Tri-State-Area Highway Teardowns Make National List

Seattle's Alaskan Way Viaduct took the top spot in the Congress for the New Urbanism's "Freeways Without a Future" list.

Today the Congress for the New Urbanism, a national advocacy group, published a list of the top ten highway removal projects with the most potential to stimulate urban revitalization. Three projects TSTC has worked on cracked the list, with a total of five listed in New York, New Jersey, and Connecticut.

The Sheridan Expressway in the Bronx made No. 2 on the list, with CNU highlighting the Southern Bronx River Watershed Alliance‘s teardown plan to replace the elevated highway with affordable housing, community-appropriate development, and open space. Coming in at No. 4 was the removal of Route 34 in downtown New Haven, CT to reconnect city streets. A project to open up access to the Delaware River waterfront in Trenton by turning Route 29 in a boulevard came in at No. 8.

Also listed were projects to boulevard-ize the Skyway in Buffalo, NY, and I-81 in Syracuse, NY, both of which MTR looked at in “Highway Removal Olympics: Who Will Win the Gold?” last month.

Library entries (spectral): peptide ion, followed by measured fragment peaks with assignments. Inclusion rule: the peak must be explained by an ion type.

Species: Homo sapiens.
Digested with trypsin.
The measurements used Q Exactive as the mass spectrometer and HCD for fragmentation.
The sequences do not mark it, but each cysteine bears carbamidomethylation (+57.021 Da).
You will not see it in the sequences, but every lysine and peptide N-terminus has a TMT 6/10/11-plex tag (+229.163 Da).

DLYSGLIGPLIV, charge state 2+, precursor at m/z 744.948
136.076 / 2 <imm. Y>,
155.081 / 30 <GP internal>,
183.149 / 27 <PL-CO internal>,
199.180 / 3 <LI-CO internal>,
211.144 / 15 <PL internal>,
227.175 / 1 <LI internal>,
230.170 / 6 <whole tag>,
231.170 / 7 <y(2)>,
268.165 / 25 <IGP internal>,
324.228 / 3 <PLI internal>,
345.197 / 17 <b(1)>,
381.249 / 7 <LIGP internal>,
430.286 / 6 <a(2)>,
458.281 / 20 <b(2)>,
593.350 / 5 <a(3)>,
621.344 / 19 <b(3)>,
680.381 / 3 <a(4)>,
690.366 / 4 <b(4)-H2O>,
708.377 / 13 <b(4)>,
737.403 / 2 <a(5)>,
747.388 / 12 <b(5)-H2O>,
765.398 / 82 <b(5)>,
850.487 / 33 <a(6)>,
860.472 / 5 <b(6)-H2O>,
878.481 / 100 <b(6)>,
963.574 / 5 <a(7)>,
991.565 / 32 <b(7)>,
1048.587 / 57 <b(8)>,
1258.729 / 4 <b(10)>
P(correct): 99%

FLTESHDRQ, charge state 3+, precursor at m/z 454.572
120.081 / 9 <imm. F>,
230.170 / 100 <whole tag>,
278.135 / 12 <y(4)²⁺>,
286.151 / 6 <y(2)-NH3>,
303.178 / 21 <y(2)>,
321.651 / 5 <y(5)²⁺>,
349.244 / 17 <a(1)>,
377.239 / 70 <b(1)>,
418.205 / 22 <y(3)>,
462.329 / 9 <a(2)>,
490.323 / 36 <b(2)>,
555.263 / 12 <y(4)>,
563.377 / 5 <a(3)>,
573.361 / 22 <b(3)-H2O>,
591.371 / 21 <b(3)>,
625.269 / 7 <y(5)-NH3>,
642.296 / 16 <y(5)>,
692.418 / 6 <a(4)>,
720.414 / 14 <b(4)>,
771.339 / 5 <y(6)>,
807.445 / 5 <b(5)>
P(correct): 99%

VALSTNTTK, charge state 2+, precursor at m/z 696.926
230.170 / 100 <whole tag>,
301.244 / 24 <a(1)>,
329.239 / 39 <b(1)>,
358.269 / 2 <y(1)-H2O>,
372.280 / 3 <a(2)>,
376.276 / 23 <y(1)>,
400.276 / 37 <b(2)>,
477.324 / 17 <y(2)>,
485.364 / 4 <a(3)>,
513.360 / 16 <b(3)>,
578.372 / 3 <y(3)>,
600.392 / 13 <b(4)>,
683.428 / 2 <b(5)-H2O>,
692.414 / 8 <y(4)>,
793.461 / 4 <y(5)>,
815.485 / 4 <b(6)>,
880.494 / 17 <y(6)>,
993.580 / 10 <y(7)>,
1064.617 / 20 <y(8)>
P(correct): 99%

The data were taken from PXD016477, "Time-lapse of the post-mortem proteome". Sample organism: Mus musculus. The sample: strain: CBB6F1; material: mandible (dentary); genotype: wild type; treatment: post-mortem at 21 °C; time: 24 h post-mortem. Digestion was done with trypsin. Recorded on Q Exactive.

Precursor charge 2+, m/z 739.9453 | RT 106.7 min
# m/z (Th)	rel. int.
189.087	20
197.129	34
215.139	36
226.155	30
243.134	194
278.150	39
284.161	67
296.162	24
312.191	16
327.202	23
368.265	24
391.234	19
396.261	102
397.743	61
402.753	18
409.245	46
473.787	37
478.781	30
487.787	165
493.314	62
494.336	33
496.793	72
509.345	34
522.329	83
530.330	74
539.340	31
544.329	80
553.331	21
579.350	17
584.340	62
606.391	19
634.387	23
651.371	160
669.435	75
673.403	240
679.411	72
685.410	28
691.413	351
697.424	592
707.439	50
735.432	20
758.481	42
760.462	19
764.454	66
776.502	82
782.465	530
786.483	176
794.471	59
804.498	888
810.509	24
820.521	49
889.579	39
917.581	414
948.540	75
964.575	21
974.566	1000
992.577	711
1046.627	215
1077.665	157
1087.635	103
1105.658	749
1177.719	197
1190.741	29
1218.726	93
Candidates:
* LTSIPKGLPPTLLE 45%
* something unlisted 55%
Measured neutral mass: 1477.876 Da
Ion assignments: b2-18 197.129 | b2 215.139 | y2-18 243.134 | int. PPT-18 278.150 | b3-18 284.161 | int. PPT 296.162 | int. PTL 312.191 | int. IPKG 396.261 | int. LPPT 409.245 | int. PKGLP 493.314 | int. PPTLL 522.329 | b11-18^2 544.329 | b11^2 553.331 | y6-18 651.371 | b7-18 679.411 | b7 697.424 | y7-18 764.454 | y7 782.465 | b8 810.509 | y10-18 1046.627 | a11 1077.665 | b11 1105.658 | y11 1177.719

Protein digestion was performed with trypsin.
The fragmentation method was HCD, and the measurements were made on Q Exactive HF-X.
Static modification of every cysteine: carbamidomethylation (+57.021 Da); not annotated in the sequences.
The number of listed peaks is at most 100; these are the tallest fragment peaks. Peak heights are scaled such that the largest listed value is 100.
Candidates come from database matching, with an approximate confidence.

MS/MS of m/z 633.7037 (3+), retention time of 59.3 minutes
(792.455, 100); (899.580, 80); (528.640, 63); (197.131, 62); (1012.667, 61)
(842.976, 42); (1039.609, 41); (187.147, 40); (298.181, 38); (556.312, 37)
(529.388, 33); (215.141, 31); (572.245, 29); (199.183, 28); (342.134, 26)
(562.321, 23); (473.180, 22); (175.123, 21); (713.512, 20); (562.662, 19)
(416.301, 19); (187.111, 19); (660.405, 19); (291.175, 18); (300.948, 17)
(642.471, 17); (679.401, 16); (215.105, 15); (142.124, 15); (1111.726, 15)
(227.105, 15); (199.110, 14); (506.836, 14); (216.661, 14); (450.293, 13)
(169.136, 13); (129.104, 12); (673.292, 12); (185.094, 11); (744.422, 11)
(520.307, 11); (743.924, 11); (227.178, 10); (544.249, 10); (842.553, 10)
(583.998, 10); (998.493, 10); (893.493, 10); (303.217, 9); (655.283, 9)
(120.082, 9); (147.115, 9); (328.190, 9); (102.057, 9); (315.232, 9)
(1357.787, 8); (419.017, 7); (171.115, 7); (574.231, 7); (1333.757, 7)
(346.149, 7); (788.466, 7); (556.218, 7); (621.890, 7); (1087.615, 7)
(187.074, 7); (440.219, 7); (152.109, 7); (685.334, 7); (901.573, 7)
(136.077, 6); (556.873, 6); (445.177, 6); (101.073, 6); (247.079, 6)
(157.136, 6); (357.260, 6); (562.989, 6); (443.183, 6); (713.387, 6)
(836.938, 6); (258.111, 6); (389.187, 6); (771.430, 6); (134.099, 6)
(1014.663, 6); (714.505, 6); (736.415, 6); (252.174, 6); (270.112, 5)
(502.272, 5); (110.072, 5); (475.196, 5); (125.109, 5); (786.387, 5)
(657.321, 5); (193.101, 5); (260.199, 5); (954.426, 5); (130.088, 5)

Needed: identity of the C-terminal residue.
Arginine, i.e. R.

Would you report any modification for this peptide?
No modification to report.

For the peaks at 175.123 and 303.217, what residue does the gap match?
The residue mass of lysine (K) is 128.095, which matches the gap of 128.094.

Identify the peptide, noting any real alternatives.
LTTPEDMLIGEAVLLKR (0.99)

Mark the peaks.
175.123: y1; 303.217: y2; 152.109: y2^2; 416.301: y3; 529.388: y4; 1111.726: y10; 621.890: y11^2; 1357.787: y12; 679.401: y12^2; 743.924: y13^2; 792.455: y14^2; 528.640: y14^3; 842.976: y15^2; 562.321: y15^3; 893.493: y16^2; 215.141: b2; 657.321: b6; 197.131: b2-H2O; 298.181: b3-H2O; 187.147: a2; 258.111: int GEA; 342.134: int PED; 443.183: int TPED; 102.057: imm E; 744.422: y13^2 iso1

The top project?  Seattle’s Alaskan Way Viaduct, which after a few years’ gestation is now moving ahead quickly. For more information on each project, read the full list here.

2 Comments on "Tri-State-Area Highway Teardowns Make National List"

  1. Citizen Concerned | September 22, 2008 at 6:47 pm |

    The NYS DOT Sheridan project is an example of how the state can promote smart growth.

    Where is NYS DOT Commissioner Astrid Glynn on this issue?

  2. Boulevards serve less vehicular traffic then grade separated highways and increase vehicular – pedestrian conflict.

    While some grade separated highway designs can be improved, wholesale removal of such is unfounded, especially with below grade highway’s as New Haven’s Route 34 which is having its right of way robbed from the public to satisfy Yale’s selfishness and lack of imagination.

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